September 24, 2008 - Like many before me who have also (hopefully) moved on to bigger and better things, I've done my requisite time as a "chef" in the fast food industry. Those halfhearted early days of employment spent flipping burgers, dealing with barely minimum wage pay, and coming home smelling like grease reinforced the fact there's nothing romantic about the notion of working in a restaurant chain. Popping a few quarters in for a round of BurgerTime is far preferable.
I'm convinced the game must have been the byproduct of a feverish nightmare had by a former burger flipper turned developer. Assembling giant burgers by running around a tower of badly assembled scaffolding - all the while being chased by mutant, flesh-eating food - is incredibly surreal. The approved method of burger creation is even more questionable. You must stamp on the immense hamburger buns, piles of lettuce, and meat patties respectively to send each one toppling down to the levels below. Talk about unsanitary.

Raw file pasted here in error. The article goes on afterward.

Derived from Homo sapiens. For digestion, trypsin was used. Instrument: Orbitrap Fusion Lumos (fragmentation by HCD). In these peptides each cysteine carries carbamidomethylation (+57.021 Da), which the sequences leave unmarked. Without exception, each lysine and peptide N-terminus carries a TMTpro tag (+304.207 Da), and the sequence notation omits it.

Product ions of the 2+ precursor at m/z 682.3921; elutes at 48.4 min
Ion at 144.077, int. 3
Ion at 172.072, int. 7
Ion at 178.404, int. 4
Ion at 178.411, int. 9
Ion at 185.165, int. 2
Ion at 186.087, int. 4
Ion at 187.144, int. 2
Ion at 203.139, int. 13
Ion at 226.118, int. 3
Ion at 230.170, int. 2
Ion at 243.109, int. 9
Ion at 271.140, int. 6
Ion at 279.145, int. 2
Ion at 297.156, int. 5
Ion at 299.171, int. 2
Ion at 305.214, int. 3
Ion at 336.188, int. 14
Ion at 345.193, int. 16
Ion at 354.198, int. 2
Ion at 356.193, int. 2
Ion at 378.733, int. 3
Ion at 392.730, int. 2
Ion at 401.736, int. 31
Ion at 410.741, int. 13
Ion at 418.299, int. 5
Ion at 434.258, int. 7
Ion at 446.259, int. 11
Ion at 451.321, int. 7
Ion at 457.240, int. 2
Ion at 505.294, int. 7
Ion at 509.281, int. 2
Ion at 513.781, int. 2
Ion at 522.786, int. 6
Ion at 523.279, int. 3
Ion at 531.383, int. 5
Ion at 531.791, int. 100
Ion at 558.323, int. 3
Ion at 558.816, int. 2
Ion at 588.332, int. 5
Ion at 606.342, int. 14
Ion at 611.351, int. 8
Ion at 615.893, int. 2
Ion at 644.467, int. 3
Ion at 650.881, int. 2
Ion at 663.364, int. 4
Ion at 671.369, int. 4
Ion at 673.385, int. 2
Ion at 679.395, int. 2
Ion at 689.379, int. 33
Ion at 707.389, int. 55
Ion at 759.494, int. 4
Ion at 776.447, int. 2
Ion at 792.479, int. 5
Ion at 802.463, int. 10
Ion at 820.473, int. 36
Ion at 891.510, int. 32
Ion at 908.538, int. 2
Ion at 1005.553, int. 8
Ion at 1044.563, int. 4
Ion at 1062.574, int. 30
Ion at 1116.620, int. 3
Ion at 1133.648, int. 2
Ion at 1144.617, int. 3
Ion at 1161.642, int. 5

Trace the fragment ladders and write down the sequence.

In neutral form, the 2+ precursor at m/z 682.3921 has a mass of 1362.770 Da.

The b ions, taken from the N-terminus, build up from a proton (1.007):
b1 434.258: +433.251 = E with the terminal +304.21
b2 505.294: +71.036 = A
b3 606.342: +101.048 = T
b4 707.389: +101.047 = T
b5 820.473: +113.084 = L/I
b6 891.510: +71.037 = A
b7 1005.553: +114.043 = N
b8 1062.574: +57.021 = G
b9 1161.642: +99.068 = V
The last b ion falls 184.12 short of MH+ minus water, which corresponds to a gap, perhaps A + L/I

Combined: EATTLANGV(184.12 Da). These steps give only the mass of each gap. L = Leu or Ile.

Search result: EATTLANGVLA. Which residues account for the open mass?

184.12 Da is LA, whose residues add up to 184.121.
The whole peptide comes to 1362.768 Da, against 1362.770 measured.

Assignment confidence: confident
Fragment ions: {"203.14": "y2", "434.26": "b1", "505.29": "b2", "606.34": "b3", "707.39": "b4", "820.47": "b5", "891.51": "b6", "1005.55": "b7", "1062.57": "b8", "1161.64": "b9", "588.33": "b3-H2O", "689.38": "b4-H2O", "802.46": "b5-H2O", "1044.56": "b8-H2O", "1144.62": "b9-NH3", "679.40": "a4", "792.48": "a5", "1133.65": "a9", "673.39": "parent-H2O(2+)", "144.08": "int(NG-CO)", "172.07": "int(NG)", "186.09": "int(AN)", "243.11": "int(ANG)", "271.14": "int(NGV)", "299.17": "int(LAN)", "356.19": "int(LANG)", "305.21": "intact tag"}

The closest you'll come to emulating the BurgerTime experience in real life is to show up to work after staying away for 48 hours straight - not entirely recommendable. Climbing on top of the counter and stomping on burgers is a quick way to fired…or arrested.
BurgerTime's fast and frantic gameplay requires split-second reflexes, since you're only given a limited supply of pepper to stun the monstrous Mr. Egg, Mr. Hot Dog, and Mr. Pickle. Crushing these villainous cohorts beneath a thundering cascade of meat, bun, and lettuce is certainly satisfying. More often than not, you'll find yourself cornered by the three, who pounce at any opportunity to thwart your bizarre burger operation.
Being one of many worker drones who put together heart clogging meals for the masses day in and day out is not much of a good time. Playing BurgerTime, on the other hand, makes my stomach growl.
CCC Staff Contributor / Pixel Artist